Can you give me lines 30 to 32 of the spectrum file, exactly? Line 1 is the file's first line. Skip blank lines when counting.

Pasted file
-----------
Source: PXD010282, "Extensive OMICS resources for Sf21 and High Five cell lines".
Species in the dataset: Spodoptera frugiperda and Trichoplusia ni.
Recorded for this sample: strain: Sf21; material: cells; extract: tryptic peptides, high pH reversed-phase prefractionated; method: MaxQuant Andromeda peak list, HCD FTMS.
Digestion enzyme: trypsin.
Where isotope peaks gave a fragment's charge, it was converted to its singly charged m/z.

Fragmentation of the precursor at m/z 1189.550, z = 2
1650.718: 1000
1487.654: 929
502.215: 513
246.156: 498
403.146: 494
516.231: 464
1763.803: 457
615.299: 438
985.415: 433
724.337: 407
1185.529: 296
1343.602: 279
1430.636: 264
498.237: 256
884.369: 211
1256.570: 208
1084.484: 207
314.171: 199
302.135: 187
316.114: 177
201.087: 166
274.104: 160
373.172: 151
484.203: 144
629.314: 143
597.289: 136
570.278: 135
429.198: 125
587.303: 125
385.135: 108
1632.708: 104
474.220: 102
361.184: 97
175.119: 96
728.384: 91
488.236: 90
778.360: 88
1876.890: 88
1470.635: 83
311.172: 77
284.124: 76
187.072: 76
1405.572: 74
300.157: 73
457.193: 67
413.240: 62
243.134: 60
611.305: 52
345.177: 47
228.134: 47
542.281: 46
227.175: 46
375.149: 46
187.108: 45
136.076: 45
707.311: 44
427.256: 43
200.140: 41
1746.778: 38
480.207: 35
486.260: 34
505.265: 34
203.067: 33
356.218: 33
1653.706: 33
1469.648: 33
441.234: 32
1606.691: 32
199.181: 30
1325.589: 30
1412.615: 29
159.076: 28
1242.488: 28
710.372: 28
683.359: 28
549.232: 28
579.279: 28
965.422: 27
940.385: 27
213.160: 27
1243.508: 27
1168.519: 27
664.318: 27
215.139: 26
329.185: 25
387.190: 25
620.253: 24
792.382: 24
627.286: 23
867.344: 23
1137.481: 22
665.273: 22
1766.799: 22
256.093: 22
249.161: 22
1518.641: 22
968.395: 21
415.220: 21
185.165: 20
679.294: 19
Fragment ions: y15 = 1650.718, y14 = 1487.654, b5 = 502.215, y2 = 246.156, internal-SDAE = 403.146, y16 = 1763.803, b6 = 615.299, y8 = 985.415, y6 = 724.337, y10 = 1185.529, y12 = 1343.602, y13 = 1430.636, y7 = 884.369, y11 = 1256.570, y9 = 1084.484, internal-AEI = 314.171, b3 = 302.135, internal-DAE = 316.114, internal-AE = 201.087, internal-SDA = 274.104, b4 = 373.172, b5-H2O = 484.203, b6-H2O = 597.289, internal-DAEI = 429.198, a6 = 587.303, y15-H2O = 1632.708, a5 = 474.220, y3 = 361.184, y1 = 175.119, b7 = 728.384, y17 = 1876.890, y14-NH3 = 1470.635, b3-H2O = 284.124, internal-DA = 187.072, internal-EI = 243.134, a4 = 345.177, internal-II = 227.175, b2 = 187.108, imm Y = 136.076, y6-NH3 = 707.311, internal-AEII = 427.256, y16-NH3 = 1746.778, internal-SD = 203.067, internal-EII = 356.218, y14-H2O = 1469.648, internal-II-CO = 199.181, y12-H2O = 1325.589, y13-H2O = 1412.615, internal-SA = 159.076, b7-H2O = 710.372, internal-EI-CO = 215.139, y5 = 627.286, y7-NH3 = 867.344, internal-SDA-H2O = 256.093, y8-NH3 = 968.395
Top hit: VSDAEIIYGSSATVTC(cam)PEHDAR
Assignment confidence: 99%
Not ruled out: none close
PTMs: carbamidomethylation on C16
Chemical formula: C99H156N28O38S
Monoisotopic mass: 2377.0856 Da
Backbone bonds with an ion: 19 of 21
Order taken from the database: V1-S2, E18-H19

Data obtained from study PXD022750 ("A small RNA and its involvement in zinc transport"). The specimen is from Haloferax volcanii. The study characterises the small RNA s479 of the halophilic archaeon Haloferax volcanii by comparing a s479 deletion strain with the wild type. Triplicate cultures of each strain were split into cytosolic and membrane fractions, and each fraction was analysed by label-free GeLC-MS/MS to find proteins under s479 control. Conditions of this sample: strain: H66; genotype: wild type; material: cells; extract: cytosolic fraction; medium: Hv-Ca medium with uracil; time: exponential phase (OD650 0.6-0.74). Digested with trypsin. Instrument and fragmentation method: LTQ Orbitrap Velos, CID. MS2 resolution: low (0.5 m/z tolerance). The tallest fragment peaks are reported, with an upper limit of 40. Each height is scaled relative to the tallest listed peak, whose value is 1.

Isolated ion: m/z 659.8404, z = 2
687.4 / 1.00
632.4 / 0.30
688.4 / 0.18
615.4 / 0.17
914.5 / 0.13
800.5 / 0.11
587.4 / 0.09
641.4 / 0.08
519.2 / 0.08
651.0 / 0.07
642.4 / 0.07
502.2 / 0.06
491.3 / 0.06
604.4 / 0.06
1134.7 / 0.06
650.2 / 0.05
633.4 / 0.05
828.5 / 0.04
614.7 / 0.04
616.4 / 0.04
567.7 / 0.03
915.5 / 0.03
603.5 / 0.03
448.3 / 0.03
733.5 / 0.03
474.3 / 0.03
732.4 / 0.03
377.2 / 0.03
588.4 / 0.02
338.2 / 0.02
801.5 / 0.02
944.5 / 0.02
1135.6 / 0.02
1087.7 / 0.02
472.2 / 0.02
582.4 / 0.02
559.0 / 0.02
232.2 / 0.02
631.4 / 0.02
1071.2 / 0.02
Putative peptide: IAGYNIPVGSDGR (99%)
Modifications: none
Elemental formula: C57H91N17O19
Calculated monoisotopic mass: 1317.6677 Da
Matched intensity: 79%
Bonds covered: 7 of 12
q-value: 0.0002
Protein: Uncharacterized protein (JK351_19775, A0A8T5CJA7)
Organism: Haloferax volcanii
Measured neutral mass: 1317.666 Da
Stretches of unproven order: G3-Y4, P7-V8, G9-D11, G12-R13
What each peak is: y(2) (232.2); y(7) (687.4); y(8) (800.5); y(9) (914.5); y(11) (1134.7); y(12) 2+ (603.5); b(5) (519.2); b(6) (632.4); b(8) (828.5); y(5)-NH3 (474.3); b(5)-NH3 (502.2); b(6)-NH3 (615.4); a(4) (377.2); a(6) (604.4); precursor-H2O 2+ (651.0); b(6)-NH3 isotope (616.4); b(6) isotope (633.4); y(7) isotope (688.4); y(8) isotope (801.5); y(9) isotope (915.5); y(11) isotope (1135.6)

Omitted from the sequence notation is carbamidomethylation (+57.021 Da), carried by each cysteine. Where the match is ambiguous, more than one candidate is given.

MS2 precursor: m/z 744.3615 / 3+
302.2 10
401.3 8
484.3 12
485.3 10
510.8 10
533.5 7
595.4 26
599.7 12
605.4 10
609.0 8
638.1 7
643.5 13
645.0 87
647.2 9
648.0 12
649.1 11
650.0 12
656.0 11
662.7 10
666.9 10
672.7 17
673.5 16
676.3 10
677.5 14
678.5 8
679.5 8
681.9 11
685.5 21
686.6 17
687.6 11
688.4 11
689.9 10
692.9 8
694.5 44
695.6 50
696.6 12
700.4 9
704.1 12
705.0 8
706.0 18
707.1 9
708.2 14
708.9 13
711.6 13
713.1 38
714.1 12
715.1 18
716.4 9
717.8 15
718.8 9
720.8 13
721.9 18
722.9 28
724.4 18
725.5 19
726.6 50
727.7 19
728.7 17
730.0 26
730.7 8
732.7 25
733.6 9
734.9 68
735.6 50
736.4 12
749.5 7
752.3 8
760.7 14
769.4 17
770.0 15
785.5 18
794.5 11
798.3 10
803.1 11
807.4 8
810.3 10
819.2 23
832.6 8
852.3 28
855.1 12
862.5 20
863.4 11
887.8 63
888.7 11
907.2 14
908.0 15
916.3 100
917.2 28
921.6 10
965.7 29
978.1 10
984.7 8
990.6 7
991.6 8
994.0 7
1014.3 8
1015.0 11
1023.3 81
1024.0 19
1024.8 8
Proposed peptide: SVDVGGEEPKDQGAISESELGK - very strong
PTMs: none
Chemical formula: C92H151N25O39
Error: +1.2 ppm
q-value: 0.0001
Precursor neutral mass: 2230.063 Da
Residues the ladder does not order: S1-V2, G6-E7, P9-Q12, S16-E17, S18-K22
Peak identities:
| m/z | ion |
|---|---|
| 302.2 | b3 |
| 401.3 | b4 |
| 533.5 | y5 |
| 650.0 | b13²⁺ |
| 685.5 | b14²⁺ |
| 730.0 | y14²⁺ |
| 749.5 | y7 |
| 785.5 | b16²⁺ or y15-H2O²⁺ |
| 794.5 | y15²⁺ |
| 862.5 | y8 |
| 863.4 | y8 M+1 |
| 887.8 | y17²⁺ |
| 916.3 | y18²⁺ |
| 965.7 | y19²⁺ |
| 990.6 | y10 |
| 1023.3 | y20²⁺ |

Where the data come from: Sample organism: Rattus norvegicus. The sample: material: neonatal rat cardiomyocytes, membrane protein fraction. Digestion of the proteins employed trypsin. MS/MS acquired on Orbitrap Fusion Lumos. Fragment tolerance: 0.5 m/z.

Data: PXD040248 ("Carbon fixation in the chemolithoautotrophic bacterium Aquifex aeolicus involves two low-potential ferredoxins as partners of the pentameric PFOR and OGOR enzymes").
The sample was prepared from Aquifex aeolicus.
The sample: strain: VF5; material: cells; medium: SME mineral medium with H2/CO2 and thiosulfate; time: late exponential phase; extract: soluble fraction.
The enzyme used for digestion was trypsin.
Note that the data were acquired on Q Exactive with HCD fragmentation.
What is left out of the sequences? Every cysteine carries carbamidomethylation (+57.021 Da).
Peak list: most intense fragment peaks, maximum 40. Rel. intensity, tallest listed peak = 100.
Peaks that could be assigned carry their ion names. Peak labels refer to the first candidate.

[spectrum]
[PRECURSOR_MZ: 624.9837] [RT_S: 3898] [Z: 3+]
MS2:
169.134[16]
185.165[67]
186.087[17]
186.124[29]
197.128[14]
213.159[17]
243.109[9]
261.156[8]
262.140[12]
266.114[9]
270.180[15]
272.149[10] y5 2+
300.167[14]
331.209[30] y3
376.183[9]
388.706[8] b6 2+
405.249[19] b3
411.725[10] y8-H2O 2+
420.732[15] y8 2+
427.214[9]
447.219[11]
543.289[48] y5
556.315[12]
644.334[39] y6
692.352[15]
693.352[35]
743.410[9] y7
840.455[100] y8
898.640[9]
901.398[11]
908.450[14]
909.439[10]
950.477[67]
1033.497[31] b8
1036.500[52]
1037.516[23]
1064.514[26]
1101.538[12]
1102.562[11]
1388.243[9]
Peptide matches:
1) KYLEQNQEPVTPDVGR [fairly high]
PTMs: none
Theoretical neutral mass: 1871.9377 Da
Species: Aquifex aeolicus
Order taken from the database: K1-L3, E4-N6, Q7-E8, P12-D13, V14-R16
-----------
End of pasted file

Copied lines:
484.203: 144
629.314: 143
597.289: 136